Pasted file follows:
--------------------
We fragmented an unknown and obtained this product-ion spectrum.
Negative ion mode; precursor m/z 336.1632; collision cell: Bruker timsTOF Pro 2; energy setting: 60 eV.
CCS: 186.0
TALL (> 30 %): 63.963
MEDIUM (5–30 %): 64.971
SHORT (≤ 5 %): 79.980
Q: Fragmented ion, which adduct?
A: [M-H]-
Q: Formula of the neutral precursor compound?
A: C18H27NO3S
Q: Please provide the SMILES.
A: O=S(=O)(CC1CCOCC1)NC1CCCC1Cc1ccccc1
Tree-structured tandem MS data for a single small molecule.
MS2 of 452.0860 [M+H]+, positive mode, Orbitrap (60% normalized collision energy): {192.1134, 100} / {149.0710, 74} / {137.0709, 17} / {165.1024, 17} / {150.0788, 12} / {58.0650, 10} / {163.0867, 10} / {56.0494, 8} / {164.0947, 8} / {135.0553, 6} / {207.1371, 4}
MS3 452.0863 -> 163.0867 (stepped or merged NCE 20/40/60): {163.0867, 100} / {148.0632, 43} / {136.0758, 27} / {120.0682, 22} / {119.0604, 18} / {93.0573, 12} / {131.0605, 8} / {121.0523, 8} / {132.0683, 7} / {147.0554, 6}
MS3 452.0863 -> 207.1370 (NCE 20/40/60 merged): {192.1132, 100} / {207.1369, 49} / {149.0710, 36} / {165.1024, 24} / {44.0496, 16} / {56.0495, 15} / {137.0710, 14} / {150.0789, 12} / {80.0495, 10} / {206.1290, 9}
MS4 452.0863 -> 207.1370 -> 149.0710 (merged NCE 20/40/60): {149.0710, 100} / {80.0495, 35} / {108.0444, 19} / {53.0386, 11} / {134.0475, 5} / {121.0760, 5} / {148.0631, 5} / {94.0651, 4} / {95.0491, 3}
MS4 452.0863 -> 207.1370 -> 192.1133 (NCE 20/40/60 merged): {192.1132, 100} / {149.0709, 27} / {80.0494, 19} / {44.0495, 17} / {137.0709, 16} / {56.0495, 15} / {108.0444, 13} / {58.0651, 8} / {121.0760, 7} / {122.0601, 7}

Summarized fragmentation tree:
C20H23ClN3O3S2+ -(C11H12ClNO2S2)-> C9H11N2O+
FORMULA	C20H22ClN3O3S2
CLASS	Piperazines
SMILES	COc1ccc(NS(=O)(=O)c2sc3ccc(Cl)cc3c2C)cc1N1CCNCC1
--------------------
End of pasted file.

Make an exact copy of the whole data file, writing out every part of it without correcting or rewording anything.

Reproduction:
We fragmented an unknown and obtained this product-ion spectrum.
Negative ion mode; precursor m/z 336.1632; collision cell: Bruker timsTOF Pro 2; energy setting: 60 eV.
CCS: 186.0
TALL (> 30 %): 63.963
MEDIUM (5–30 %): 64.971
SHORT (≤ 5 %): 79.980
Q: Fragmented ion, which adduct?
A: [M-H]-
Q: Formula of the neutral precursor compound?
A: C18H27NO3S
Q: Please provide the SMILES.
A: O=S(=O)(CC1CCOCC1)NC1CCCC1Cc1ccccc1
Tree-structured tandem MS data for a single small molecule.
MS2 of 452.0860 [M+H]+, positive mode, Orbitrap (60% normalized collision energy): {192.1134, 100} / {149.0710, 74} / {137.0709, 17} / {165.1024, 17} / {150.0788, 12} / {58.0650, 10} / {163.0867, 10} / {56.0494, 8} / {164.0947, 8} / {135.0553, 6} / {207.1371, 4}
MS3 452.0863 -> 163.0867 (stepped or merged NCE 20/40/60): {163.0867, 100} / {148.0632, 43} / {136.0758, 27} / {120.0682, 22} / {119.0604, 18} / {93.0573, 12} / {131.0605, 8} / {121.0523, 8} / {132.0683, 7} / {147.0554, 6}
MS3 452.0863 -> 207.1370 (NCE 20/40/60 merged): {192.1132, 100} / {207.1369, 49} / {149.0710, 36} / {165.1024, 24} / {44.0496, 16} / {56.0495, 15} / {137.0710, 14} / {150.0789, 12} / {80.0495, 10} / {206.1290, 9}
MS4 452.0863 -> 207.1370 -> 149.0710 (merged NCE 20/40/60): {149.0710, 100} / {80.0495, 35} / {108.0444, 19} / {53.0386, 11} / {134.0475, 5} / {121.0760, 5} / {148.0631, 5} / {94.0651, 4} / {95.0491, 3}
MS4 452.0863 -> 207.1370 -> 192.1133 (NCE 20/40/60 merged): {192.1132, 100} / {149.0709, 27} / {80.0494, 19} / {44.0495, 17} / {137.0709, 16} / {56.0495, 15} / {108.0444, 13} / {58.0651, 8} / {121.0760, 7} / {122.0601, 7}

Summarized fragmentation tree:
C20H23ClN3O3S2+ -(C11H12ClNO2S2)-> C9H11N2O+
FORMULA	C20H22ClN3O3S2
CLASS	Piperazines
SMILES	COc1ccc(NS(=O)(=O)c2sc3ccc(Cl)cc3c2C)cc1N1CCNCC1